2.1. Particles, Cardiovascular Risk, and Mobile Sources: Since the late 1980's, numerous studies have found particulate air pollutant concentrations to be responsible for excess mortality, as associations between particulate air pollution and daily deaths have been reported for cities in the US, Europe, Latin America, and Asia (1-4). These associations have been shown to be independent of weather (5-6) season (7), and ambient gaseous air pollutant concentrations (4,8) . In recent epidemiological studies, these associations have further been demonstrated to be related specifically to daily deaths from cardiovascular disease (9) and have also been demonstrated for hospital admissions for myocardial infarctions and other heart conditions (10-13) . The particulate constituent(s) and sources responsible for the observed effects are not known; however, attention has focused increasingly on particles from motor vehicles, which fall mostly within the fine (PM2.5) and ultra-fine (<0.1 µm) size range (14). This attention has resulted from findings from epidemiological studies that showed greater health risks for particles associated with motor vehicle emissions. In our analysis of elemental concentrations in Six-US Cities, for example, particles from mobile sources were shown to impact daily mortality rates (particularly for cardiovascular deaths) more strongly as compared to particles from other sources (15); similarly, epidemiological study findings in the Netherlands (16) and other Western European cities (17) suggest that traffic particles are associated with an increase in mortality. More recently, in an analysis performed as part of our existing Harvard/EPA PM Center, the increased risk of cardiovascular hospitalization associated with a fixed increment in exposure to airborne particles increased with the percent of the particles from traffic sources (18).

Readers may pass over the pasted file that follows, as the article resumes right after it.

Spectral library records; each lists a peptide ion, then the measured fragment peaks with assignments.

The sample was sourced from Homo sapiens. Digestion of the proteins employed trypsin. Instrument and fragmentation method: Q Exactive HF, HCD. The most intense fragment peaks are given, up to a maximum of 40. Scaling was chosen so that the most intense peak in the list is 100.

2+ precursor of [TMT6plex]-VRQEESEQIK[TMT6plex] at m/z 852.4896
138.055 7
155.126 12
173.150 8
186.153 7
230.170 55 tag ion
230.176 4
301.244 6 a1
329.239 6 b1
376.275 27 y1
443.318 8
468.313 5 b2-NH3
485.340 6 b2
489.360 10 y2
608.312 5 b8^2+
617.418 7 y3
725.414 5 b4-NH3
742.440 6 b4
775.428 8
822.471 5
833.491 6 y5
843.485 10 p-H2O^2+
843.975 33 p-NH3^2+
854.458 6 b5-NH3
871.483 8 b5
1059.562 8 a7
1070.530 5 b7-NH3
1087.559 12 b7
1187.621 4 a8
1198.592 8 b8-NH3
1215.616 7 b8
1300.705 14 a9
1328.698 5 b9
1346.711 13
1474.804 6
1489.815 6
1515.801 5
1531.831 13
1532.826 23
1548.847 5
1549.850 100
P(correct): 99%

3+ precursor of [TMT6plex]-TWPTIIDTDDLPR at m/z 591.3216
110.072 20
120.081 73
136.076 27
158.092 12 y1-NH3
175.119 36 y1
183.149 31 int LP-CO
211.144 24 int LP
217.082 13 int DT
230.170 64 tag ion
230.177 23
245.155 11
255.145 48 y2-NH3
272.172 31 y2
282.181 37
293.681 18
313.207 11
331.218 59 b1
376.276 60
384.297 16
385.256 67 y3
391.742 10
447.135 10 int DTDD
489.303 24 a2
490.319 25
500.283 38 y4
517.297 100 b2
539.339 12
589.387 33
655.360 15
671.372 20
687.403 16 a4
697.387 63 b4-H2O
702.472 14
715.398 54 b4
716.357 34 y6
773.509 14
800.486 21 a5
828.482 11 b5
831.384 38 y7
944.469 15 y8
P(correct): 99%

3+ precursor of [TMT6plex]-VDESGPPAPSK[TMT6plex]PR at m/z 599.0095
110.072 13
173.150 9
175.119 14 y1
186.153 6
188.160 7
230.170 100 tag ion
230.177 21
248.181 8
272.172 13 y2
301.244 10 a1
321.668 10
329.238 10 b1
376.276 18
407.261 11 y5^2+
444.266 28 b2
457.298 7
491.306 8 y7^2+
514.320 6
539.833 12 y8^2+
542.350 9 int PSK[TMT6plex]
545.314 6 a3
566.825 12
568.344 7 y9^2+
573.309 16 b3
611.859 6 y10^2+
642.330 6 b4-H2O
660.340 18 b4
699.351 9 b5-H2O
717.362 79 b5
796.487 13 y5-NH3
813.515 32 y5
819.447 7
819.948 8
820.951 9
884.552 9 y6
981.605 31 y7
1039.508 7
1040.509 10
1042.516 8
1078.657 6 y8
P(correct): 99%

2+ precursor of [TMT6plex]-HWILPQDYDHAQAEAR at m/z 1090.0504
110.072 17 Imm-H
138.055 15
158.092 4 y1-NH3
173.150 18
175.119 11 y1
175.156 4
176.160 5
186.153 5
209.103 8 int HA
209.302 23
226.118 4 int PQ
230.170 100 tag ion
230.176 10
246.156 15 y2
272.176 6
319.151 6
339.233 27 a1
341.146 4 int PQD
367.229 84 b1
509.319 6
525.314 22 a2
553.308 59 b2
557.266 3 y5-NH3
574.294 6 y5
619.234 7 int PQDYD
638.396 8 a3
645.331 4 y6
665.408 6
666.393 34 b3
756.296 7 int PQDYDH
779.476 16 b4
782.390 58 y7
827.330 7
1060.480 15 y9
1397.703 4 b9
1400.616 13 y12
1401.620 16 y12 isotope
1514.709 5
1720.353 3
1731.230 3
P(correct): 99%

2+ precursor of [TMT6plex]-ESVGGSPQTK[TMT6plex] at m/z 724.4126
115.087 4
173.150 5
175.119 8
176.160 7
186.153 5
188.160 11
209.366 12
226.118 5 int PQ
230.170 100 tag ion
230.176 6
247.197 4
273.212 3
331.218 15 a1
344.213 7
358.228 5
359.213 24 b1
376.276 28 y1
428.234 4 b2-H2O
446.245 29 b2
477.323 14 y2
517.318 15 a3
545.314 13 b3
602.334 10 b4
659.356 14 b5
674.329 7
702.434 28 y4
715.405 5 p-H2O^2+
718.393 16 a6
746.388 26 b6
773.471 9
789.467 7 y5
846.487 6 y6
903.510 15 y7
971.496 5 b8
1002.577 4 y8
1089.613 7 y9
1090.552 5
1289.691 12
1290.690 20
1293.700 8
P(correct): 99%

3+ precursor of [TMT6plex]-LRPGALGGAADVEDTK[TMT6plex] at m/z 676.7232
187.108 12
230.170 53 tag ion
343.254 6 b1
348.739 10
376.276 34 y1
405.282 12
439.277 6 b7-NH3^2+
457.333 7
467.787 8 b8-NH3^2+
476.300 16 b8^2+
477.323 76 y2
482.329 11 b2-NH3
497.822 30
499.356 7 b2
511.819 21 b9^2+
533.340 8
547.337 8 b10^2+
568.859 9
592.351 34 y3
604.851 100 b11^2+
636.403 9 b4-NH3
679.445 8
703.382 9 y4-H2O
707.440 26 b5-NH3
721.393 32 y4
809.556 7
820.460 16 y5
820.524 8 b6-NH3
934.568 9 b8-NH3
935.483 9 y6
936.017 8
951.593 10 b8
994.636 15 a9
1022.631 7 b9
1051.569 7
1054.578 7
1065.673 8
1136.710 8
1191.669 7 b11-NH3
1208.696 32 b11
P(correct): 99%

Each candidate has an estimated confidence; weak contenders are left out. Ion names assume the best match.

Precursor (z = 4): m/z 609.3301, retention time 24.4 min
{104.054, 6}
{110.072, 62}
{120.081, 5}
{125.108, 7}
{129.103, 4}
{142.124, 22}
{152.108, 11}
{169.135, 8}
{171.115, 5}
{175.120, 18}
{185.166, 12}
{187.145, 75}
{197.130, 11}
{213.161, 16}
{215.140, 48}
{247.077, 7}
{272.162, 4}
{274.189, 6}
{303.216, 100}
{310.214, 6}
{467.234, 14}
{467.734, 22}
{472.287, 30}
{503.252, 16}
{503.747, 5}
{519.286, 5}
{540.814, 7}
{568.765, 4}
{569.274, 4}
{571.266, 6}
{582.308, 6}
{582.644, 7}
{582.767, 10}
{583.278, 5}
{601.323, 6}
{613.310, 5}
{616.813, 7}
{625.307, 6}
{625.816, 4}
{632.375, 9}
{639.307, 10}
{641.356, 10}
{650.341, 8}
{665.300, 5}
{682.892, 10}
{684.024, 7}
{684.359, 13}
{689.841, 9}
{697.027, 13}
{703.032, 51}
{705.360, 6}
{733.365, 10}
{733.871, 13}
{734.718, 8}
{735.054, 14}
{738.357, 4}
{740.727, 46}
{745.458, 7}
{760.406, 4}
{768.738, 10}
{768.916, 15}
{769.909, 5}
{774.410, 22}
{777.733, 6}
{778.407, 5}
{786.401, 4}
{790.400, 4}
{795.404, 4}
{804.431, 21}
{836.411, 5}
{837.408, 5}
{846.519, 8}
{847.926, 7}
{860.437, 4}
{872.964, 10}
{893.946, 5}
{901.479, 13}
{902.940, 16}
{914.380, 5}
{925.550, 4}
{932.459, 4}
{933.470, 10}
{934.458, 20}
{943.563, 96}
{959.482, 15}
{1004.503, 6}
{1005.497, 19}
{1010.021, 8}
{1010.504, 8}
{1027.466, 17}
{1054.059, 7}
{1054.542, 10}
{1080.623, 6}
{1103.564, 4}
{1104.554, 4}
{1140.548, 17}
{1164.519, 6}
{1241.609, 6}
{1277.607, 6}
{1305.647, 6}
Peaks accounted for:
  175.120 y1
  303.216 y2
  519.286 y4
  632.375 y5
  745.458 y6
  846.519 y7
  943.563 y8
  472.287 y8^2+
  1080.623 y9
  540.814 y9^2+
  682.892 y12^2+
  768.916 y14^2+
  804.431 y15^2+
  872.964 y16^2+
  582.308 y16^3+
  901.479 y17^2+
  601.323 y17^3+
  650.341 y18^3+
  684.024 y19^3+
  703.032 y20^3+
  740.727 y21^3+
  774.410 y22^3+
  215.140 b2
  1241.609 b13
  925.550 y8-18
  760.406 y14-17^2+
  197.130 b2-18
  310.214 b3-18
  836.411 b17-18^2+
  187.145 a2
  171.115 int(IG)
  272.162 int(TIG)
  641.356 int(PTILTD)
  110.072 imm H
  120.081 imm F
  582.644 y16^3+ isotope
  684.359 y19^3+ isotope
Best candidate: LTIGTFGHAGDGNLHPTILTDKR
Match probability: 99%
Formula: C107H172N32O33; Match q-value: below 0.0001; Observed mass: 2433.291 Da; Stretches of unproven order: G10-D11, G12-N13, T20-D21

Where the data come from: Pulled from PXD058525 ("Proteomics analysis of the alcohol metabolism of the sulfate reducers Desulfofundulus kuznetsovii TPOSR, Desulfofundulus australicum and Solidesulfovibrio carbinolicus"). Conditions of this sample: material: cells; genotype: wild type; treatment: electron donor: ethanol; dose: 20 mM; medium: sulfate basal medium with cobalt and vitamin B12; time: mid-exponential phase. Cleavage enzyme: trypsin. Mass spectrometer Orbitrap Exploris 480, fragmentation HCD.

2.2. Traffic-Related Effects on Autonomic, Inflammation and Vascular Outcomes: Results from epidemiological and animal studies suggest several mechanisms by which traffic-related particles may damage cardiac health. In our early panel studies, for example, we showed that ambient PM2.5 and O3 concentrations produced reductions in heart rate variability (HRV) (r-MSSD), a known risk factor for sudden death (19-26) in older adults (27) and in a younger occupational cohort (28) in Boston. Correspondingly, we found ambient NO2 and PM2.5 concentrations to be associated with defibrillator discharges due to ventricular arrhythmias in patients with implanted cardioverter defibrillators (46). Our more recent Center-funded studies have shown black carbon (BC), a marker of traffic, to have the strongest effects on heart rate variability. In our summer 1999 panel study of older adults, we found BC to be more strongly associated with reduced HRV than non-traffic particles (29). CO, a gaseous pollutant emitted outdoors primarily by motor vehicles, showed similar patterns of association as BC, although associations disappeared after controlling for BC. In addition, we found that an elevated BC level 5 hr prior to testing was associated with a 0.11 mm (p=0.001) ST-segment depression in continuous models, and 10.4 times the risk of ST-segment depression of >0.5 mm (p=0.03) in dichotomous models. In contrast, no significant relation of PM2.5 to ST-segment depression was found. CO was not a confounder of this association. For subjects with prior myocardial infarctions, the effect of BC on reduced SDNN was almost four times as great. These findings suggest that traffic-related particles harm the cardiovascular system by compromising autonomic control of the heart.